USF tops Florida universities for patents in 2014

Published June 16 2015
Updated June 17 2015

The University of South Florida ranked first in Florida, tenth in the United States and the top 15 in the world for the number of patents it secured in 2014, according to a report by the National Academy of Inventors and the Intellectual Property Owners Association .

USF was awarded 104 patents, which trumped the 87 patents granted to the University of Florida Research Foundation and the 66 granted to the University of Central Florida.

Each year, the NAI and IPO track the number of patents administered by the U.S. Patent and Trademark Office. The organizations compile a list of public and private universities in the U.S., ranking them by the number of patents they received.

Most of the patents were attributed to USF's strong medical school and civil engineering department, said Valerie McDevitt, associate vice president for technology transfer and business partnerships.

McDevitt said that USF strives to pair its innovative knack with commercial markets. The school wants to attract biomedical companies with its startups, she said.

USF has many of its patented technologies in clinical trial, with new products coming out on the market every year. Medical companies are quick to buy the university's inventions. Take Cellular Biomedicine Group for instance, which just acquired one of USF's medical technologies and will be completing its clinical trials by the end of the year.

"The growth of technology and innovation is essential to the success of a university," said Paul R. Sanberg, USF senior vice president for research, innovation and economic development. "Invention based on university technology remains a significant factor in economic development."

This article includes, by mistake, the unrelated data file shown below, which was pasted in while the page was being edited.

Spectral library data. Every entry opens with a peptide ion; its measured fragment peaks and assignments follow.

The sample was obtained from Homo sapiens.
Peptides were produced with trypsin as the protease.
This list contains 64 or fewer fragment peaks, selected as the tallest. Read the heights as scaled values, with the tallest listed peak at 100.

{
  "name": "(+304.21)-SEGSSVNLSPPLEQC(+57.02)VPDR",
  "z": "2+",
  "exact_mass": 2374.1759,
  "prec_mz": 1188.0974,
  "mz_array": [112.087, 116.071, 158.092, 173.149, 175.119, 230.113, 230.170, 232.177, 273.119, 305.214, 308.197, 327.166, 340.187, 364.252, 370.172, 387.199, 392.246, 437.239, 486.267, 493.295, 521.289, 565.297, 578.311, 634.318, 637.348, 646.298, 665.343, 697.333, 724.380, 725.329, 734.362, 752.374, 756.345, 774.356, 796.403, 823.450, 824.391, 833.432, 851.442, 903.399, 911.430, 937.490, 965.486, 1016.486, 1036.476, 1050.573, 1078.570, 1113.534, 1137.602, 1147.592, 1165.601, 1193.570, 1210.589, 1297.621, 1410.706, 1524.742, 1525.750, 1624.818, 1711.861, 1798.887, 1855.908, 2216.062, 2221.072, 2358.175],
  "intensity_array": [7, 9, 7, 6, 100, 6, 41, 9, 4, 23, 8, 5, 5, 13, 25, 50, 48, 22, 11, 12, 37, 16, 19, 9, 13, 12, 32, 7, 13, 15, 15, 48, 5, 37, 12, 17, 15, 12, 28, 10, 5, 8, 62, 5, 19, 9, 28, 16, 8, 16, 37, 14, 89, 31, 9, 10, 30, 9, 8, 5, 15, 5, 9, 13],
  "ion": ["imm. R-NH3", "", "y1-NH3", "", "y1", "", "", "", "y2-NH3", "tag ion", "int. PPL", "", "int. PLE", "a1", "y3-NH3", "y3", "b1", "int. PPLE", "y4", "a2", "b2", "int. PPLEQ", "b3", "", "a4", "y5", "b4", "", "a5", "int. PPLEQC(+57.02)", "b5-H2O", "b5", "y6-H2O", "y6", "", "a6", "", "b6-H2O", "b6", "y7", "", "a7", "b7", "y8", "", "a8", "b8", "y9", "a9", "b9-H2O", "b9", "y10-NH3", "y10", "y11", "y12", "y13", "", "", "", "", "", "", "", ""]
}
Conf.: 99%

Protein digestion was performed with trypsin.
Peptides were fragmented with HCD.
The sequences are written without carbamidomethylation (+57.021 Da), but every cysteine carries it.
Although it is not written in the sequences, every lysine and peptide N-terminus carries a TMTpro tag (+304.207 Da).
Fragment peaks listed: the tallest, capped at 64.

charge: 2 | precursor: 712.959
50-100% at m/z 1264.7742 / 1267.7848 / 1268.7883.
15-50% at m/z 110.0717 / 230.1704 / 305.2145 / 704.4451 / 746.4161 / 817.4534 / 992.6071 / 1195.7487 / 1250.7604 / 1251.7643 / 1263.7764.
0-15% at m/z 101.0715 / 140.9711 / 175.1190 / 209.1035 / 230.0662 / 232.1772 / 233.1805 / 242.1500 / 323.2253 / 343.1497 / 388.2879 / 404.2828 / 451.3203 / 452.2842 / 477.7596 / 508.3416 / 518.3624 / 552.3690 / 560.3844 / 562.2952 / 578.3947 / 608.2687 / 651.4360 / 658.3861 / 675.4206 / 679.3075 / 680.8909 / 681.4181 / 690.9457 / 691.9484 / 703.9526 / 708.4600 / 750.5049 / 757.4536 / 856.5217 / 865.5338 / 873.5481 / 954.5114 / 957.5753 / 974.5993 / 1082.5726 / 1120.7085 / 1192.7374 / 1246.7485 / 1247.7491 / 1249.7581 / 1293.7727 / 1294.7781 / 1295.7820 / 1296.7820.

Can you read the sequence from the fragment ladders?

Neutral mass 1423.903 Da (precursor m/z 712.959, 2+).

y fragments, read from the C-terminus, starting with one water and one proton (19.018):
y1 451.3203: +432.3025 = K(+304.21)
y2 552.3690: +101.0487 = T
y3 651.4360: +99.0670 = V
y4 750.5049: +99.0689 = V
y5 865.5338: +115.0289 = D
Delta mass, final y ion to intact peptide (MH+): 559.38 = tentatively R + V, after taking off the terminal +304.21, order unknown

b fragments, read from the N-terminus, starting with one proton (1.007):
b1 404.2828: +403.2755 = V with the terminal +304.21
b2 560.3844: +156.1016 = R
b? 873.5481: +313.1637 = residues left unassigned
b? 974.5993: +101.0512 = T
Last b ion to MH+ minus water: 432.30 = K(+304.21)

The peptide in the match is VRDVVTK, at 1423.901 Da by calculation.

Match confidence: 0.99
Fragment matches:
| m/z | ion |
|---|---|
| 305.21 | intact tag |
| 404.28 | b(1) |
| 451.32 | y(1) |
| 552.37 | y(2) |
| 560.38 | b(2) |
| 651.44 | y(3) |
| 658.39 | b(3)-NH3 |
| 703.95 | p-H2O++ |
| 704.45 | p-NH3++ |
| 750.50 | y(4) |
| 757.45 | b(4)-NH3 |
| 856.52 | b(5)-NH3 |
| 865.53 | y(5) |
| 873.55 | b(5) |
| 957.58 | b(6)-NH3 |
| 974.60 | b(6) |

Sanberg, who has been at USF for nearly 20 years, founded one of the first chapters of NAI at the university. He helped USF faculty from different academic backgrounds coalesce to develop new patentable technologies.

Before Sanberg's collaborative push, it wasn't uncommon for university departments to operate independently when developing new tech, McDevitt said. Now, USF's academic inventors take initiative to mentor each other and work together to obtain patents. For instance, someone from the medical school and arts and sciences school might work together to develop a medical device.

"We are proud of our faculty, students and staff who make an impact on Tampa Bay and the state of Florida and are converting their research into patents and commercialization activities that benefit society," said Sanberg.

In fiscal year 2013, USF made $1.8 million off their patents and startup companies. Although, it isn't always easy for the university to generate revenue from new inventions.

McDevitt said there can be a significant lapse between when USF strikes a license deal and the time it takes to be issued a patent. It can take up to 15 years for a new technology to gain FDA approval and be released on the market, McDevitt said. USF reported 91 licensing agreements last year.

The IPO will soon release its annual list of 300 worldwide organizations that received the most U.S utility patents in 2014. USF will be one of only 13 universities to appear on the list.